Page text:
In 1993 Nang Kimhaw Nimmanhaeminda family of Chiang Mai presented to the Society the Kamthieng House, an outstanding example of old northern Thai architecture, named after her mother, Nang Kamthieng. The teakwood house was originally built in Chiang Mai, in the mid-19th century, on the east bank of the Ping River by Mae Saed, a great-granddaughter of a prince of Mueang Chae. The structure consists of two prefabricated rectangular units with a common floor, a covered veranda and walkway leading to the kitchen, and an open platform – all elevated on 36 octagonal teak pillars. The walls lean slightly outward from the floor to the lower edge of the peaked roof, the end of which are adorned with v-shaped galae. A toen (open veranda) was added to the structure, as well as two rice granaries that were acquired from Chiang Mai.[11]

The Kamthieng House houses a museum of the ethnology and arts of Lanna.

Saeng Aroon House

In 1988, on the occasion of the Society's 84th anniversary, and also in commemoration of her late husband Acharn Saeng Aroon, Khun Lada Ratkasikorn gifted a teakwood house, an excellent example of central Thai architecture.

Chalerm Phrakiat Building

Chalerm Phrakiat Building

The Chalerm Phrakiat building, opened in 1998, was named in honour of the 50th coronation anniversary of King Bhumibol Adulyadej. Major donors to the fund-raising campaign included Princess Galyani Vadhana and the Jim Thompson Foundation.[12]

The building was opened on behalf of King Bhumibol Adulyadej by Crown Prince Vajiralongkorn on 30 September 1998. Designed by Habita Company, the building included space for the library, office, function rooms, and retail areas.[13]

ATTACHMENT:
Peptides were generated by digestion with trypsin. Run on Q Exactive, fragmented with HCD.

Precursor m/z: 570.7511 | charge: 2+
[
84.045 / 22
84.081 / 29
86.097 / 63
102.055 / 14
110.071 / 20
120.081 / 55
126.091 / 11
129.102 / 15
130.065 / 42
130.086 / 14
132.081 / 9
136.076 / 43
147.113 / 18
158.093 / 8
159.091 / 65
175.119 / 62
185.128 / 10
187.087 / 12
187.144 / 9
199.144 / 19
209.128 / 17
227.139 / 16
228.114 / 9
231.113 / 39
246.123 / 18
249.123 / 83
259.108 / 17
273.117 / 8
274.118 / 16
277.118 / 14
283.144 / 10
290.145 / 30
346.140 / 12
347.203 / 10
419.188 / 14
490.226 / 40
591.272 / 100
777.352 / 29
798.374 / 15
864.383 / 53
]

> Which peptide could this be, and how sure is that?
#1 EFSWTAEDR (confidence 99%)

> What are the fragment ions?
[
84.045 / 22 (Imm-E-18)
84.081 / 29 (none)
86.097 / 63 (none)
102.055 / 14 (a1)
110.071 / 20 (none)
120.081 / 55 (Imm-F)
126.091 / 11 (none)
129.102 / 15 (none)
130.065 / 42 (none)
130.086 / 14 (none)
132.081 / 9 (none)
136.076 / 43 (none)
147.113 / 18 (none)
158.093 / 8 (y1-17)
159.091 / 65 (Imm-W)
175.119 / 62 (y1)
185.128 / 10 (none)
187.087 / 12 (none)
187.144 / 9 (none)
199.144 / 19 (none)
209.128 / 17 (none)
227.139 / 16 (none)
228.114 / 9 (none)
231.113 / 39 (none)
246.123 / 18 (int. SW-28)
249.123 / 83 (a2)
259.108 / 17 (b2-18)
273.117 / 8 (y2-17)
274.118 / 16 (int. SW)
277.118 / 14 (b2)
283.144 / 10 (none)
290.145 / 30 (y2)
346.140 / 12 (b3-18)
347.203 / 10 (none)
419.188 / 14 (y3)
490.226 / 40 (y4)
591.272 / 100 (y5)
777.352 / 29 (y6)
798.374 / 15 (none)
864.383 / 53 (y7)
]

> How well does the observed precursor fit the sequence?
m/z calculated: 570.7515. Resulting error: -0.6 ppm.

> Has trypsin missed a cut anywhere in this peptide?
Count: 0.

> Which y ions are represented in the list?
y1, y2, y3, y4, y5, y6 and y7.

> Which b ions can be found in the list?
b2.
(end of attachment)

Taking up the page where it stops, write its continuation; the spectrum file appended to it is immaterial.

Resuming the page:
On 20 November 2009, a fire destroyed the office and retail areas in the Chalerm Phrakiat building, and lightly damaged the library. The book collection, and the Society's holdings of valuable objects, were not damaged.[14]


Lectures are given in English on an almost-weekly basis, held on weekday evenings, by authors, visiting scholars, leading experts and enthusiasts. The subjects include new archaeological finds, Thai history, antique textile collections, and contemporary Thai artists and designers. Lectures in Thai are usually scheduled on Saturdays during the day.

The Society conducts study trips both within Thailand and overseas. Trips within Thailand are usually 1–3 days in length, and highlight a historical site, cultural performance, or heritage preservation project. The guides are experts from the Society's membership and network.

Musical concerts and cultural performances are regularly staged in the auditorium, and occasionally outside in the grounds. Besides classical music, both Thai and western, there have been performances of Taiko drumming from Japan, Kathak dance from India and Flamenco dance from Spain.

In the 1990s, the Society conducted a project on “National Living Treasures,” including performances of music, dance, and puppetry.[15]

Conferences and workshops

Siam Society Heritage Conference January 2019

The Society has hosted several symposia and international conferences, including a debate on Sukhothai Inscription One in March 1989,[16] an international conference on Culture and Environment in Thailand in August 1997,[17] an international conference in 1997 on King Chulalongkorn’s visit to Europe a century earlier, and a conference on Heritage Protection: The Asian Experience on 25–26 January 2019.[18]

The Society conducts occasional exhibitions and workshops. Exhibitions have featured old books, antique textiles, and historic maps. Workshop subjects include the deciphering of ancient scripts and the appreciation of antique pottery.


The Society has assembled a collection of valuable objects as donations from members and others, including 96 pieces of sculpture, 60 religious paintings, 110 pieces of ceramics, 34 ancient maps, 400-plus pieces of textiles, over 700 woodcarvings, plus miscellaneous artifacts including Khon masks and puppets. Many of these pieces are displayed around the Society's premises.[19]


The Society has a long-standing commitment to the preservation of natural and cultural heritage. In 1988–89, the Society undertook restoration of the traditional northeastern-style murals in Wat Sra Bua Kaew in Khon Kaen Province.[20]

Siamese Heritage Trust